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Leading Research Universities Report, November 5, 2021

U.S. Capitol BuildingHouse to Vote on Bipartisan Infrastructure Framework, Delay Vote on Build Back Better Act

House Democratic leaders are planning to hold a vote today on the Senate-approved Bipartisan Infrastructure Framework (H.R. 3684). If passed, the bill would go to President Biden’s desk for his signature.

The House was also supposed to vote today on the FY22 reconciliation package, also known as the Build Back Better Act (H.R. 5376), but Speaker Nancy Pelosi (D-CA) delayed the vote to give Democrats more time to reach an agreement. According to Bloomberg Government, the House will take a procedural vote on the Build Back Better Act today that will allow the legislation to advance to the floor later.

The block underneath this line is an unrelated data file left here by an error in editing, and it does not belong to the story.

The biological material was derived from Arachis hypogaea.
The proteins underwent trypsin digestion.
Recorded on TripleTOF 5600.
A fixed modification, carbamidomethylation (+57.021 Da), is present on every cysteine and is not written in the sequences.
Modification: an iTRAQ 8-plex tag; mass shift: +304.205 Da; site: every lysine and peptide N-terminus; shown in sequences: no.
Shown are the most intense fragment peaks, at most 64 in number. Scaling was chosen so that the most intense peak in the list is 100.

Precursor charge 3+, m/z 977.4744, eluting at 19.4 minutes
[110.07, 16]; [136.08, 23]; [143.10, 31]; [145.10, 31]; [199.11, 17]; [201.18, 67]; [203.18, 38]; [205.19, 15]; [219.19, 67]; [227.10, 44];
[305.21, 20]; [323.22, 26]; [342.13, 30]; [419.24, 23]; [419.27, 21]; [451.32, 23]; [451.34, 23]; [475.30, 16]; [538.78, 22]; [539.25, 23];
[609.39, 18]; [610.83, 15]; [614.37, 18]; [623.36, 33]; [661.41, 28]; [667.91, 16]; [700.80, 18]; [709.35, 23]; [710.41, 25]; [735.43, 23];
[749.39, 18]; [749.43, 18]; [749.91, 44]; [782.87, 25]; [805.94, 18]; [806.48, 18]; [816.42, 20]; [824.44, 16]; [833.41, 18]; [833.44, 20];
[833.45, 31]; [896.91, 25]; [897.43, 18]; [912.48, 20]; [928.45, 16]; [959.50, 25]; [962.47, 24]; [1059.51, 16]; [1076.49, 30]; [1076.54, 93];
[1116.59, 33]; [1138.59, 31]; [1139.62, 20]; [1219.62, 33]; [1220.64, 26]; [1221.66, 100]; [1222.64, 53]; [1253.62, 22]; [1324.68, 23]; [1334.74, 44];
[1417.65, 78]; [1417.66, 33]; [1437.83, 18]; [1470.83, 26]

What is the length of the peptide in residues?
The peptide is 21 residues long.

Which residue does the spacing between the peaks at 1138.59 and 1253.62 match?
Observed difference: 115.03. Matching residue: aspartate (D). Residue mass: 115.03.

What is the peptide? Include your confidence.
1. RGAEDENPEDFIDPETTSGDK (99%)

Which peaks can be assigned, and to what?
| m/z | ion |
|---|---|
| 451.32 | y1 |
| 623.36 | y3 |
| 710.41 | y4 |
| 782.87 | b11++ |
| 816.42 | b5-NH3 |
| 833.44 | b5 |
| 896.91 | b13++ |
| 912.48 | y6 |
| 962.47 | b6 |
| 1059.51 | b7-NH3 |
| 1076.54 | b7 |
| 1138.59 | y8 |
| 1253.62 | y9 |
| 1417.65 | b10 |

On November 3, the House Rules Committee released updated text for the Build Back Better Act. A section-by-section summary of the revised text is available here and a comparison with the text approved on October 28 by the House Budget Committee is here. Last night, House Budget Committee Chairman John Yarmuth (D-KY) filed a manager’s amendment that includes some additional changes to the November 3 text. Once the measure clears the House, it will need to pass the Senate, where it will likely get amended.

The Build Back Better Act contains several provisions that would make college more affordable, support Historically Black Colleges and Universities and Minority-Serving Institutions, and invest in the government-university research partnership. In particular, AAU welcomes the $550 increase to the maximum annual Pell Grant and new funding for research infrastructure, climate science, and other crucial research contained in the bill.